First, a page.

solution is a gem of a friend who:
- is at home most days;
- can let the dog out three times a day;
- has no kids;
- has no pet, or one that gets on with yours;
- loves dogs;
- is willing to look after yours; and
- is reliable.
Know someone like that? I certainly don’t.
You’re not that keen on rainy walks
No matter how big your garden is, a dog needs to be walked outside the home for at least 20 minutes three times a day. Left to their own device in a large garden, they just lie there, bored and under-stimulated.
The walks fulfil the dog’s need for novelty and stimulation. Your dog needs to smell new smells, see new faces, hear new sounds, or it might develop obsessive barking or acral lick dermatitis (obsessively licking their paw raw).
Twenty minute walks are for low-energy breeds. You can expect much longer walks for, say, a Beagle or a German Shepherd.
Of course, some dogs are fine with way less than that, but you’re taking a pretty big chance by betting yours will be like that.
If you still think you can take it on, now imagine that it’s raining outside, you are coming up with a cold, you’re exhausted and you’ve had a horrible day. Ta-daaaaa! Time to take poochy for a walk in that drudge. Still want a dog?
You’re really not into dog training
Figure you’ll be getting a Lassie or a Rin Tin Tin? Mmmmh, think again. Unless you invest time in training your dog, good luck with these:
- begging, begging, begging;
- not budging from the couch;
- not coming back when called;
- jumping to greet you and guests. Mmmmh, muddy paws on white trousers and nice claw marks on your brand new tights ;
- stealing from the coffee table;
- peeing (or worse) in the house;
- getting underfoot (especially in the kitchen!);
- nuisance barking, whining a lot;
- pulling your shoulder out of its socket when you go out on a walk;
- etc., etc., etc.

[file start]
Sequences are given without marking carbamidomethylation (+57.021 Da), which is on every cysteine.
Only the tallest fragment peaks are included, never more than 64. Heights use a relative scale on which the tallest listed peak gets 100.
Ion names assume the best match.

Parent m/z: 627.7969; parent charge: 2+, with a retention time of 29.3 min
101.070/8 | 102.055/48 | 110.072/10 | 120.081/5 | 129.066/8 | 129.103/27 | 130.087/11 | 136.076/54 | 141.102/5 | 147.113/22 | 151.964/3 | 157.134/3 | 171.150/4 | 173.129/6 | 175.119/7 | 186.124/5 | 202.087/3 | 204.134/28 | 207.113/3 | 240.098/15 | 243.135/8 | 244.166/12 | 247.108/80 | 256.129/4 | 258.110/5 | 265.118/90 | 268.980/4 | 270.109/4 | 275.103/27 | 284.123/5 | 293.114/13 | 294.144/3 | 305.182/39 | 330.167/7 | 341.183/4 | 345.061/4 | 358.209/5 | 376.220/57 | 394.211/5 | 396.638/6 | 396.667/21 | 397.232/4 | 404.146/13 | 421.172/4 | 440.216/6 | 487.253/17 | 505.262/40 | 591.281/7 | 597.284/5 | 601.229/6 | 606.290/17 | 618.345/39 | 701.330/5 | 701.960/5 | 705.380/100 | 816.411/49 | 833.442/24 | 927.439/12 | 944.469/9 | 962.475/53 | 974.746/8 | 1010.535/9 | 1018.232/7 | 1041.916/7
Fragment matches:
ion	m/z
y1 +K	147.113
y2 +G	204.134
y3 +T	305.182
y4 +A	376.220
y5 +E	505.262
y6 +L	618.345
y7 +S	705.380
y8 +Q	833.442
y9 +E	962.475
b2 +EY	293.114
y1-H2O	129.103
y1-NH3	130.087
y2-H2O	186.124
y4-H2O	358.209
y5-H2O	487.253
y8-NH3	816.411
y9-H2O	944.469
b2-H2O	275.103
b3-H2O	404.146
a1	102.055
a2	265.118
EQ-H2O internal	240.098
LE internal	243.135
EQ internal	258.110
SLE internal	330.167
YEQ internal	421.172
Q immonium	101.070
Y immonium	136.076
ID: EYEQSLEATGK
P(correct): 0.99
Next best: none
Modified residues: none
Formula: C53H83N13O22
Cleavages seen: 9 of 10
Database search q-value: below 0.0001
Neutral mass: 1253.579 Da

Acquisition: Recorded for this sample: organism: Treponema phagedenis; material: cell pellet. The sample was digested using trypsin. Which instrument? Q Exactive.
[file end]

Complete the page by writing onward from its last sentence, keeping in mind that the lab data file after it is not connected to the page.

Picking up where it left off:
So, you’ll need to find a training school in the region (positive methods only, please), and subscribe early (there are crazy waiting lists). Then, you can look forward to standing outside for one evening a week, come rain or shine (or snow, or hail), taking group training lessons (unless you want to take individual lessons, which are even more costly). Expect to be doing this for at least 10 weeks before you have enough of a handle on your dog’s training needs.
This training malarchy will set you back a few bucks (at about 10 bucks/euros/quid a lesson, times at least 10 lessons, you do the maths), nevermind the time investment.
You live in rented accommodation
An increasing number of landlords frown upon pet ownership and either charge you a higher deposit or refuse it altogether. If you are living in a rented home, or moving onto a rented home, please obtain a solid agreement, and find out what the conditions are (some demand that you pass a Canine Citizenship Test, for example. Imagine the pressure if your dog fails the exam and you have to abandon him).
You are a a clean freak
If you are a little home-proud, try to imagine it under a thick carpet of hair, with the overall smell of dog (which I unabashedly love).
Even low-shedders (water dogs, poodle, etc.) shed somewhat. And many dogs leave huge tumble weed-like clumps of hairs all over the house, even if you vacuum daily. Think of those hairs under your cupboards, on your clothes, on your sofa, etc. I don’t mind, neither do many dog owners, but just consider it before you get a dog so you know what you’re getting into.
Real-life example: When I take my kid to the doctor’s, he remarks that there’s even hairs in his… nappies!
Your social life
I have many dog-incompatible friends (they have toddlers, they are scared, they are allergic, etc.). These no longer regularly because I do not want to park my dog in the cold corridor while I am having a good time with my friends.
I am also not welcome at my in-laws with my dog (they really hate dogs), and, as my mom has a dog, it gets pretty crowded when I bring Rodge with us. I used to bring him with me everywhere, but gradually more friends got new carpets, new children, new pets, etc. All things making it awkward to have your dog tag alone.